Since all growing cattle eat, gain and therefore have F/G numbers, widespread improvement would have an enormous impact on the entire industry. Weaber says if every fed beef animal converted at 6.5 today and improved to 6.1, the feed savings to cattle feeders with a ration priced at $170/ton could be over $635 million.

An upward adjustment in percent Choice could also put dollars in a producer’s pocket, and it can happen concurrent with those performance improvements.

“When you take this same idea and compare a $6 Choice/Select spread to a $20 one, you can see that more dollars in the system magnify a modest improvement in quality grade,” McCully says.

With a $6 Choice/Select spread, a pen of cattle achieving 60 percent Choice and 16 percent CAB and Prime would receive around $35 per head in premiums. That’s about $25 per head behind a pen that goes 90 percent Choice or above with 40 percent of those qualifying for CAB and Prime.

“The value difference in our market is compressed with a $6 spread. Higher spreads amplify it,” says McCully. Those groups have a $58 per-head difference when a $20 Choice/Select spread is applied.

Andy Gottschalk, veteran market consultant with, says that $20 spread is not unlikely.

“We’ve seen a general widening in the Choice/Select spread over time,” he says. “The consumers have clearly voted with their dollars. They are willing to pay more for high-quality beef.

“All other things being equal, that will tend to drive the Choice/Select spread to even wider levels than we have seen in the past,” Gottschalk says.

Cattlemen who haven’t yet found merit in aiming for quality might reconsider now, McCully says.

“We’re trying to illustrate to producers that in these times we’re entering, an investment in better genetics, managed properly, can align their cattle to take advantage of the market,” he says.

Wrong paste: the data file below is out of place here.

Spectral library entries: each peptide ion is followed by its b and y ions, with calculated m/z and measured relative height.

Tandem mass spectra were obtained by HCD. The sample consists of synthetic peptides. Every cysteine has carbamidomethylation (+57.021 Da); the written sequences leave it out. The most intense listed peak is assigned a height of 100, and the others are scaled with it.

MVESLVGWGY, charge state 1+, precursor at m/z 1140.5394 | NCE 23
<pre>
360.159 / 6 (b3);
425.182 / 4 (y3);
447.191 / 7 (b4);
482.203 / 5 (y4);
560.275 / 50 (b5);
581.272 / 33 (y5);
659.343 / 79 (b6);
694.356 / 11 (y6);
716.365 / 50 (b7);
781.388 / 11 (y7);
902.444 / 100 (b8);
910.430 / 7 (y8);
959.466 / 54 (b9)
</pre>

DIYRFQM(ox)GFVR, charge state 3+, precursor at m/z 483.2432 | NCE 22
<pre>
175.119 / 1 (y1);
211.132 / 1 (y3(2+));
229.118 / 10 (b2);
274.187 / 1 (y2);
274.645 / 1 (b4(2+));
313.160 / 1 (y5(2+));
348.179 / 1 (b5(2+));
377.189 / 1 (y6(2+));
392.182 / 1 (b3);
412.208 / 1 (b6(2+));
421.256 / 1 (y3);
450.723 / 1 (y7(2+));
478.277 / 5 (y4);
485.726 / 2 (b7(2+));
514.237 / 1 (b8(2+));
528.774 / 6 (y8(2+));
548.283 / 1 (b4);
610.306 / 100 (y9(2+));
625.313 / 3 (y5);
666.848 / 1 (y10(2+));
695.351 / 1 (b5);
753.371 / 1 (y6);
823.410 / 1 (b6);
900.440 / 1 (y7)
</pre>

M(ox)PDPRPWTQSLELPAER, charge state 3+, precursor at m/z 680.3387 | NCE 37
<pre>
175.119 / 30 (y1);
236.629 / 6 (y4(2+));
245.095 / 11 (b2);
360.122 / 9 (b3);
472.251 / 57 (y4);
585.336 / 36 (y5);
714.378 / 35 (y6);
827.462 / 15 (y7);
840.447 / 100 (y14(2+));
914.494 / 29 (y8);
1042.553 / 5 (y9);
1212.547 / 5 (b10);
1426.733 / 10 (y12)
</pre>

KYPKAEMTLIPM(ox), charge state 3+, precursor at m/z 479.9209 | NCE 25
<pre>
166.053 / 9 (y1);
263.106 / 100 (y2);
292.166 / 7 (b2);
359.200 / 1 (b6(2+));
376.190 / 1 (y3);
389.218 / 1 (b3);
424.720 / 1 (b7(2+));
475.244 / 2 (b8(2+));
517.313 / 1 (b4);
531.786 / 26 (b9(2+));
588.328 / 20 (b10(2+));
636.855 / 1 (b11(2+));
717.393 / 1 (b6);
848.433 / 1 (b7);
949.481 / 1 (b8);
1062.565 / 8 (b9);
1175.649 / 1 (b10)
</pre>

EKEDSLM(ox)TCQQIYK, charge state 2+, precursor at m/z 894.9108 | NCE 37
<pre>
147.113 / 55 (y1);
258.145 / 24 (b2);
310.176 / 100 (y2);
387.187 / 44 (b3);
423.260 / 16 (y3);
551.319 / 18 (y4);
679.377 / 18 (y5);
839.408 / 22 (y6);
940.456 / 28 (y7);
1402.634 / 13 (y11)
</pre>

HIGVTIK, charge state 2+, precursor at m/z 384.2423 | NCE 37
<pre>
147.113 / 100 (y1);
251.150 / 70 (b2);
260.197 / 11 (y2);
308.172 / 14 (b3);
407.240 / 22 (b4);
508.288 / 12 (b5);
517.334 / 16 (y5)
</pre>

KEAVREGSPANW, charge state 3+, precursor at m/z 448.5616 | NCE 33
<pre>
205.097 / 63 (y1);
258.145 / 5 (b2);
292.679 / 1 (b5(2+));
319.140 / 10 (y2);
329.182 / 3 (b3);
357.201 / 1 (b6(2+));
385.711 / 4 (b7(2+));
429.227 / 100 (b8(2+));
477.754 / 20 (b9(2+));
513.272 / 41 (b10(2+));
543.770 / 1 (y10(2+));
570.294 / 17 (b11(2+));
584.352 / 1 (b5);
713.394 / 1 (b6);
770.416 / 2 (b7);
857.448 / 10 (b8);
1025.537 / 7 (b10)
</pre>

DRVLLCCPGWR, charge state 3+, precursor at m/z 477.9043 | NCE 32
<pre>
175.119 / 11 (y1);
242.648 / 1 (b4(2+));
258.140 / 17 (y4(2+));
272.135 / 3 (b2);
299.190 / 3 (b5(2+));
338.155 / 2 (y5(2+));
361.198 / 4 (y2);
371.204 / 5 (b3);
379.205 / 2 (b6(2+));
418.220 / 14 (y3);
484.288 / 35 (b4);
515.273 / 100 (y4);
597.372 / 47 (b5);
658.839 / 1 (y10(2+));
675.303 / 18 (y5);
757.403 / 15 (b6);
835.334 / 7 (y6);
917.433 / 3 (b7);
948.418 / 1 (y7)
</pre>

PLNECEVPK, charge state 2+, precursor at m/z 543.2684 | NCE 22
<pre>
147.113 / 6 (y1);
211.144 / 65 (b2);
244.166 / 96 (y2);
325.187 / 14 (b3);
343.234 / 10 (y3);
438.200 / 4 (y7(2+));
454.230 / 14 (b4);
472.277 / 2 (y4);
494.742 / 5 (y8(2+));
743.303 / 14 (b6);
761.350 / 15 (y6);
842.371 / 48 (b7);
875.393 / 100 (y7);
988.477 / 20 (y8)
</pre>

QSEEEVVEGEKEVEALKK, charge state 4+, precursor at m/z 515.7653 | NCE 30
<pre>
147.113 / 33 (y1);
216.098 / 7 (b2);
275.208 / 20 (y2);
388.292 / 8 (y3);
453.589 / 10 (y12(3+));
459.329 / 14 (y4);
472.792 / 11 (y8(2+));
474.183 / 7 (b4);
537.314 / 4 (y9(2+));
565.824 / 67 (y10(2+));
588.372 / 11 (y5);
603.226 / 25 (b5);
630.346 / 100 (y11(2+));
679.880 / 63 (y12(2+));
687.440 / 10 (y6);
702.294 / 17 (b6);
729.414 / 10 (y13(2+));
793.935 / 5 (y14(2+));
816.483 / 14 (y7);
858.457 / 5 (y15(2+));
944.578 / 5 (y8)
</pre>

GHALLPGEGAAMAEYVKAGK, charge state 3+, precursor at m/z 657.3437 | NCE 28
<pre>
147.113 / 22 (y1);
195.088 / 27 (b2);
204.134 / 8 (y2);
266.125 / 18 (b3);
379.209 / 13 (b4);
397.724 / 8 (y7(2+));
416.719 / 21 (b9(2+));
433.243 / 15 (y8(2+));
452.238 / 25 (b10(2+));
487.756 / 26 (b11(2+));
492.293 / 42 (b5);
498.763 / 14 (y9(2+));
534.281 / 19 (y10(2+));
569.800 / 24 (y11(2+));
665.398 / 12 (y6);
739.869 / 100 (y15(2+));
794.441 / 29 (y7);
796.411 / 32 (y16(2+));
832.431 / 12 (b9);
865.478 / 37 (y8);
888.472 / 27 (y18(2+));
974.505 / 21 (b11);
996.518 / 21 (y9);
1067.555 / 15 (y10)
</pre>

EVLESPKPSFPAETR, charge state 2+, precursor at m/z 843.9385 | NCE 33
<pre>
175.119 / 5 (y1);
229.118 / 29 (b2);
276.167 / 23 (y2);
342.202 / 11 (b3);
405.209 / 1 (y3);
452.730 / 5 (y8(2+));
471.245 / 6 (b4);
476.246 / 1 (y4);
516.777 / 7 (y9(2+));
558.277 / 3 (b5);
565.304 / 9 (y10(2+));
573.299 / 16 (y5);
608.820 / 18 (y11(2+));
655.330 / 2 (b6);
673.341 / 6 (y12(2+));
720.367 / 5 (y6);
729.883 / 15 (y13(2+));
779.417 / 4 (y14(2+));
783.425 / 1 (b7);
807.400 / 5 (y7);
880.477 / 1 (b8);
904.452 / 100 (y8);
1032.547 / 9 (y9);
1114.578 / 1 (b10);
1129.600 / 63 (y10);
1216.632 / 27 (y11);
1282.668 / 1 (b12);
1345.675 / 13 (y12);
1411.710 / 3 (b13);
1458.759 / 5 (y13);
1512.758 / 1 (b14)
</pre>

Gottschalk says there are economic signals that favor Choice beef production.

“As it continues to move, the Choice/Select spread will pay cattlemen for the quality product they produce,” he says. “That’s what the system should have been doing all along and for many years, but it didn’t do that. I believe that was a contributing factor to a 19-year decline in the demand for beef.”

Even when the Choice/Select spreads narrows seasonally, as it often does in the summer and late winter months, Gottschalk says it’s a worthy goal.

“Over the longer period, we see the consumer’s willingness to pay more for high-quality product,” he says. “That’s what producers need to stay focused on, and not become overly concerned with what is usually shorter-term oversupply.”
McCully says the combination of higher corn prices and increasing premiums for quality beef bring bull-buying decisions into full light.

“If you equate all of these value differences between the average cattle and best cattle back to an individual bull, the discrepancy is astounding,” McCully says.

If a bull produces 60 calves in his lifetime, there could be a $6,630 overall difference between those that perform and grade at the above-average level and those that are merely average.

“Theoretically, you could pay at least $6,000 more for the best bulls than you could for the average bull with these new economics,” he says. “Of course, that assumes the cow/calf producer is able to market those value-added genetics.”

Not all the value of grade and gain will get back to the farmer or rancher, but there are ways to realize benefits. McCully suggests participating in the AngusSource program and using the marketing documents, or retaining at least partial ownership throughout feeding.
“Feedlot managers understand these value differences, but I’m not sure they have fully adjusted their feeder-calf procurement orders to this new mindset,” he says. “I’d encourage them to pay what the good cattle are worth and further discount the cattle that don’t work in the yard or in the packinghouse.”

McCully says historically, a $5/cwt. premium was considered the top end for the best 600-pound feeder steer.

“This new paradigm—with top efficiency and grade working on $4 corn and a $20 Choice-Select spread—suggests the premium should be three times that,” he says. “To make progress, we need to eliminate the idea of letting the superior cattle subsidize the poorer ones. Grid marketing is getting fed cattle on track but we still need to rethink how we assess value on feeder calves.”

The astute producer must evaluate how each area of this fast-paced, ever-changing market affects the bottom line.

“We’re putting everything in a pressure cooker right now,” McCully says, “and the true value will show itself where performance and quality are concerned.”